By Carol McFadden
The Purdue “All-American” Marching Band is the marching band of Purdue University and the main source of auxiliary entertainment for Purdue Boilermakers football games. AAMB does many service performances for high schools, junior high schools, and elementary schools, and has been the host band of the Indianapolis 500 race every year the race has been held since 1927. The band has grown from an original 5 members to 373 members, making it one of the largest marching bands in the world. The two most distinctive features of the AAMB are the World’s Largest Drum and the feature twirler, the Purdue Golden Girl.
n 1886 the Purdue Student Army Training Corps formed a five-member drum corps to play music for the cadets during their morning conditioning runs. While operating without a director until 1904, the band had started playing at Purdue football games and had grown to over 50 members. However, during this time it played sporadically, as there usually wasn’t anyone available to direct them. Additionally, they received almost no training and had to provide most of their own equipment.
In 1904, Paul Spotts Emrick, a freshman from Rochester, joined the band. His experience as a conductor resulted in his election as band president and director the next year. During his senior year at Purdue, the band became the first to break ranks and form a letter on the field—the famous Block “P”.
Emrick stayed on as director after his graduation in 1908. In 1921 Emrick commissioned the Leedy Manufacturing Company of Indianapolis to construct the world’s largest bass drum. The “Big Bass Drum” has been a part of the marching band ever since. In 1935, during a Purdue football game at Northwestern University the band donned lights on their uniforms while performing at halftime. With the stadium lights turned off for the performance, the band drew such awe from radio broadcaster Ted Husing, he referred to them as a “truly All-American marching band,” hence the current title of the band.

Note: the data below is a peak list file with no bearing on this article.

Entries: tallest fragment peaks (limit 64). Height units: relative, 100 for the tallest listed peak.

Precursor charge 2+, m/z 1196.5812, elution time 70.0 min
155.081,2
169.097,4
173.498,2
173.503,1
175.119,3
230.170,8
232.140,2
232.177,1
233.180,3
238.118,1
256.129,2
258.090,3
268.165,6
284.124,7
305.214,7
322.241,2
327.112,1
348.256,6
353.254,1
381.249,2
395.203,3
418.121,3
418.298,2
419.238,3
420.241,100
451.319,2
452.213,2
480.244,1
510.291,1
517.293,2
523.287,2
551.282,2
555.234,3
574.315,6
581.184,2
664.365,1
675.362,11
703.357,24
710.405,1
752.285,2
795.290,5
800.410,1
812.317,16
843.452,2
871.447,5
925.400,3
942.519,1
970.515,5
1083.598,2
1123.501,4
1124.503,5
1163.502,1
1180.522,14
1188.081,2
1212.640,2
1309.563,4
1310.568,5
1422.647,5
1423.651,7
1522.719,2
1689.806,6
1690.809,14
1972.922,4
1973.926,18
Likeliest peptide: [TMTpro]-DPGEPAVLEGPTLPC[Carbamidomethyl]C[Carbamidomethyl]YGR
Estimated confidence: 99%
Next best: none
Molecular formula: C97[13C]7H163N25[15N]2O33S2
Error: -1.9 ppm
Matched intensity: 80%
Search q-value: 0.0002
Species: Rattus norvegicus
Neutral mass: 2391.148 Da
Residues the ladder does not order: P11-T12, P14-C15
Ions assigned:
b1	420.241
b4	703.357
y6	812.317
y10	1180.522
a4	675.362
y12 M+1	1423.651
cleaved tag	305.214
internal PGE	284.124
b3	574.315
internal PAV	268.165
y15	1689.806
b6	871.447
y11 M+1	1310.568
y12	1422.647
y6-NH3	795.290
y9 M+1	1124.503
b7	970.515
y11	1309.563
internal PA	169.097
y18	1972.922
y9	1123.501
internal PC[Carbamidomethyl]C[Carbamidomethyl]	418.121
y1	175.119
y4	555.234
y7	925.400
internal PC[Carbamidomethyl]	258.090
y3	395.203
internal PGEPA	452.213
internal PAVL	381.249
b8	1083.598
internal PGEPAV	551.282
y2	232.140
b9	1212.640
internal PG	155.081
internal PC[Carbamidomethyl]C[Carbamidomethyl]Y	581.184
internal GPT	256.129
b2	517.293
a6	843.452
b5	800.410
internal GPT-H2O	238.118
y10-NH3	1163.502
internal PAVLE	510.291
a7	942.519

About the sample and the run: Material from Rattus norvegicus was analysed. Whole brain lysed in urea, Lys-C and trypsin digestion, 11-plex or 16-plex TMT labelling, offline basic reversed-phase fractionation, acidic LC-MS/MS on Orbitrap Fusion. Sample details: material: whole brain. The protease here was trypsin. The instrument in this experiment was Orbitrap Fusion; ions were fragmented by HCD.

Emrick retired in 1954, and to date the band has been under the direction of just five other men:
Dr. Al G. Wright (1954–1981)
William C. Moffit (1981–1988)
Joseph Manfredo (1988-1989)
Dr. David A. Leppla (1989–2006)
Jay S. Gephart (July 1, 2006 – present)
In 1995 the “All-American” Marching Band was the recipient of the Sudler Trophy, the most prestigious award a college marching band can receive. Currently, the “All-American” Marching Band is the only band from a university without a school of music to have received this award.
The Purdue band is also famous for its four Featured Twirler positions: the Golden Girl, the Girl in Black, and the Silver Twins.
Purdue’s Golden Girl ranks among the nation’s best twirlers and is at the top of her art form. This talented performer is selected by audition each April, and serves as a leader of the AAMB as well as an ambassador for Purdue University. Recognized nationally for her unique talents, this coveted position has roots going back to the early history of Purdue Bands. The tradition of the Golden Girl was begun in 1954 during the era of quarterback Len Dawson, whose poise on the field prompted the press to nickname him Purdue’s “Golden Boy.” At the same time, Dr. Al G. Wright (now Director of Bands Emeritus) brought his first twirling protégé to the field, Juanita Carpenter, who earned the title of “Golden Girl.” When Dawson graduated Purdue was left without a Golden Boy, but Carpenter’s graduation didn’t have the same effect on her title. Instead Golden Girl evolved into a movable crown that’s been passed down through generations, and the position has become the standard for excellence within the twirling community. Golden Girl #27 MerrieBeth Cox, a senior from Roselle, IL and the reigning Miss Indiana, continues as Golden Girl for the 2012-13 season.